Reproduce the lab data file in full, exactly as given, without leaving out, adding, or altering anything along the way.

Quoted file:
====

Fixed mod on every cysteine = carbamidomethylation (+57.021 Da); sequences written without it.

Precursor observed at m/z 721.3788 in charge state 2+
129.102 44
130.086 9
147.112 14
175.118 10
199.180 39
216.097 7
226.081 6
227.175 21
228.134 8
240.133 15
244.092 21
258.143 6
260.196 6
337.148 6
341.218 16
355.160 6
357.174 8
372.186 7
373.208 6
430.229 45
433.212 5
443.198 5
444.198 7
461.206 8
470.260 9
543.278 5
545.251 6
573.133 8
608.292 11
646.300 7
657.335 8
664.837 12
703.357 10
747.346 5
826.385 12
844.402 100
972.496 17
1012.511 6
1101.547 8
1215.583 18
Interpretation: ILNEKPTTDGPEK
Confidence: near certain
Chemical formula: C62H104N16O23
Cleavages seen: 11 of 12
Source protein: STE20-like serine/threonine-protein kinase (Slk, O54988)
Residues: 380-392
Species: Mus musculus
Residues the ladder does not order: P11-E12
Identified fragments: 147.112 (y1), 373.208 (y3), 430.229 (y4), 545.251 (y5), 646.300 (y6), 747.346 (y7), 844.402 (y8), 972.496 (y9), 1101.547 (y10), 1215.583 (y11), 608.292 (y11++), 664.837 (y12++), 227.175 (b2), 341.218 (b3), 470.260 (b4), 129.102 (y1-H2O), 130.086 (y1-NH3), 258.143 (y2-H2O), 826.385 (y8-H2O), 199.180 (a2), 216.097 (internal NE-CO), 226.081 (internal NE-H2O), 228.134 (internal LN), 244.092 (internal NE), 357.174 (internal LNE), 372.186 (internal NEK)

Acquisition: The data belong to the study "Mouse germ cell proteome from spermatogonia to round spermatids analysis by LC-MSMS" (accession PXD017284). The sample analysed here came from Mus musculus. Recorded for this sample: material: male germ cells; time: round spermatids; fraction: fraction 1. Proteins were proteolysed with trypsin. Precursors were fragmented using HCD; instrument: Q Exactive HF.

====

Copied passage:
Fixed mod on every cysteine = carbamidomethylation (+57.021 Da); sequences written without it.

Precursor observed at m/z 721.3788 in charge state 2+
129.102 44
130.086 9
147.112 14
175.118 10
199.180 39
216.097 7
226.081 6
227.175 21
228.134 8
240.133 15
244.092 21
258.143 6
260.196 6
337.148 6
341.218 16
355.160 6
357.174 8
372.186 7
373.208 6
430.229 45
433.212 5
443.198 5
444.198 7
461.206 8
470.260 9
543.278 5
545.251 6
573.133 8
608.292 11
646.300 7
657.335 8
664.837 12
703.357 10
747.346 5
826.385 12
844.402 100
972.496 17
1012.511 6
1101.547 8
1215.583 18
Interpretation: ILNEKPTTDGPEK
Confidence: near certain
Chemical formula: C62H104N16O23
Cleavages seen: 11 of 12
Source protein: STE20-like serine/threonine-protein kinase (Slk, O54988)
Residues: 380-392
Species: Mus musculus
Residues the ladder does not order: P11-E12
Identified fragments: 147.112 (y1), 373.208 (y3), 430.229 (y4), 545.251 (y5), 646.300 (y6), 747.346 (y7), 844.402 (y8), 972.496 (y9), 1101.547 (y10), 1215.583 (y11), 608.292 (y11++), 664.837 (y12++), 227.175 (b2), 341.218 (b3), 470.260 (b4), 129.102 (y1-H2O), 130.086 (y1-NH3), 258.143 (y2-H2O), 826.385 (y8-H2O), 199.180 (a2), 216.097 (internal NE-CO), 226.081 (internal NE-H2O), 228.134 (internal LN), 244.092 (internal NE), 357.174 (internal LNE), 372.186 (internal NEK)

Acquisition: The data belong to the study "Mouse germ cell proteome from spermatogonia to round spermatids analysis by LC-MSMS" (accession PXD017284). The sample analysed here came from Mus musculus. Recorded for this sample: material: male germ cells; time: round spermatids; fraction: fraction 1. Proteins were proteolysed with trypsin. Precursors were fragmented using HCD; instrument: Q Exactive HF.